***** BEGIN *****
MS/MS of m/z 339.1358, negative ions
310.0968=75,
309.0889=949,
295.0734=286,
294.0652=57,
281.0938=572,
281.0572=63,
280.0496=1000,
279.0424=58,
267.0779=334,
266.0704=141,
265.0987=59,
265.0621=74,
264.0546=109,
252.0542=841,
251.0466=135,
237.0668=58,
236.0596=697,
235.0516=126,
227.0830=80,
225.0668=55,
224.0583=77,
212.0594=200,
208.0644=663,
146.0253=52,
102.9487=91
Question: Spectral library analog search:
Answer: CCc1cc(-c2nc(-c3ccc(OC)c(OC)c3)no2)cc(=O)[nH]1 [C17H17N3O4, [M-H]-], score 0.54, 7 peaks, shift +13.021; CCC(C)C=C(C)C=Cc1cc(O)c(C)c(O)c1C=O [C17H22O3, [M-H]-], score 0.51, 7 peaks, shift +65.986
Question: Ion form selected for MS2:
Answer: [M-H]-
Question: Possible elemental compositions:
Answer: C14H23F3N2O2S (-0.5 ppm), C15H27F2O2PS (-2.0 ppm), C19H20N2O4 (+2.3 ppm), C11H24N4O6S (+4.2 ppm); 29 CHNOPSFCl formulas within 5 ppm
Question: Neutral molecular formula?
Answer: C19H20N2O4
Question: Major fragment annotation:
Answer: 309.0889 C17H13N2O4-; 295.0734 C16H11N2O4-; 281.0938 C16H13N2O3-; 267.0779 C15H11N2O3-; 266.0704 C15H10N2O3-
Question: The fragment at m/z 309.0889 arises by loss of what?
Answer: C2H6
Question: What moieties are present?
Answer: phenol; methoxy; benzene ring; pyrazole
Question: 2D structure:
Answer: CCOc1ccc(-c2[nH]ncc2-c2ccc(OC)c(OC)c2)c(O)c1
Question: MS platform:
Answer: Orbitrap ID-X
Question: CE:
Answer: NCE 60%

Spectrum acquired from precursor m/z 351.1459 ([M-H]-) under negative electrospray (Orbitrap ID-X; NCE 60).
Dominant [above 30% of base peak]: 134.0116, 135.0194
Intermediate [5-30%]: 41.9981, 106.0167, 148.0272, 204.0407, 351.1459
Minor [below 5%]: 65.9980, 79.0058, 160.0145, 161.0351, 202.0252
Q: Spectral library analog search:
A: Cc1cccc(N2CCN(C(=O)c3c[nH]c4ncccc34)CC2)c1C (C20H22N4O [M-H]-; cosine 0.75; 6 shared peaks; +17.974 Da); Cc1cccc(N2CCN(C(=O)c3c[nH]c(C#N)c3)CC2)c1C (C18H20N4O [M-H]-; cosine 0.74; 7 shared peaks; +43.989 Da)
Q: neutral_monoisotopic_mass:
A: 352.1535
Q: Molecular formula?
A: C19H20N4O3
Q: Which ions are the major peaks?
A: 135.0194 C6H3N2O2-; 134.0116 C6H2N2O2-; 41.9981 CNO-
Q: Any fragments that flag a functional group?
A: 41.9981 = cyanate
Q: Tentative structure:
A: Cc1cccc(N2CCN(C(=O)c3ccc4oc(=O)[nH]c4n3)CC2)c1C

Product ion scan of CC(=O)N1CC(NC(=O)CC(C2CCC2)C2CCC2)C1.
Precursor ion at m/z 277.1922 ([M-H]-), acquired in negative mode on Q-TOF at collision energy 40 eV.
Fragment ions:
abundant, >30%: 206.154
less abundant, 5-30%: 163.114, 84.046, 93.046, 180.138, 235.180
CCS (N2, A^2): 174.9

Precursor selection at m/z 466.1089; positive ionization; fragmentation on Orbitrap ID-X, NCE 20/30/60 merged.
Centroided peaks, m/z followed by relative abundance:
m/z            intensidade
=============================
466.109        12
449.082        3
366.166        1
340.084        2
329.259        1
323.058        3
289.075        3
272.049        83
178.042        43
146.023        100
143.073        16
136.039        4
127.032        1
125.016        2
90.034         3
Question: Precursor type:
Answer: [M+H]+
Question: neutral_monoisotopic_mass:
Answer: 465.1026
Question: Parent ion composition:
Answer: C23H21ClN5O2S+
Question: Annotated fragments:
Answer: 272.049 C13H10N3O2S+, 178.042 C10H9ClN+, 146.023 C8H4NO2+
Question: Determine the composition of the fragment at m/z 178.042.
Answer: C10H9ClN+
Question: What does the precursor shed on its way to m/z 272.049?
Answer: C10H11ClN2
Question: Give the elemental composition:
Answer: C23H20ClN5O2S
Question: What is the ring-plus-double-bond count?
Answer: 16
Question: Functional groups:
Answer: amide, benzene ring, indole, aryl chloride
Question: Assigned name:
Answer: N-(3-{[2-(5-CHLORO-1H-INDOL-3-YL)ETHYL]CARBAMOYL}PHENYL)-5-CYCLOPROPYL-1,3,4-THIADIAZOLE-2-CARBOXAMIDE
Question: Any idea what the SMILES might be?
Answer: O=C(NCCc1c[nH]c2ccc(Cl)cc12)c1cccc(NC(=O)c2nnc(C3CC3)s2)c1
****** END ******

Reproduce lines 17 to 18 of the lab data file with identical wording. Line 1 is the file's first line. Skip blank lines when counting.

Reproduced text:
237.0668=58,
236.0596=697,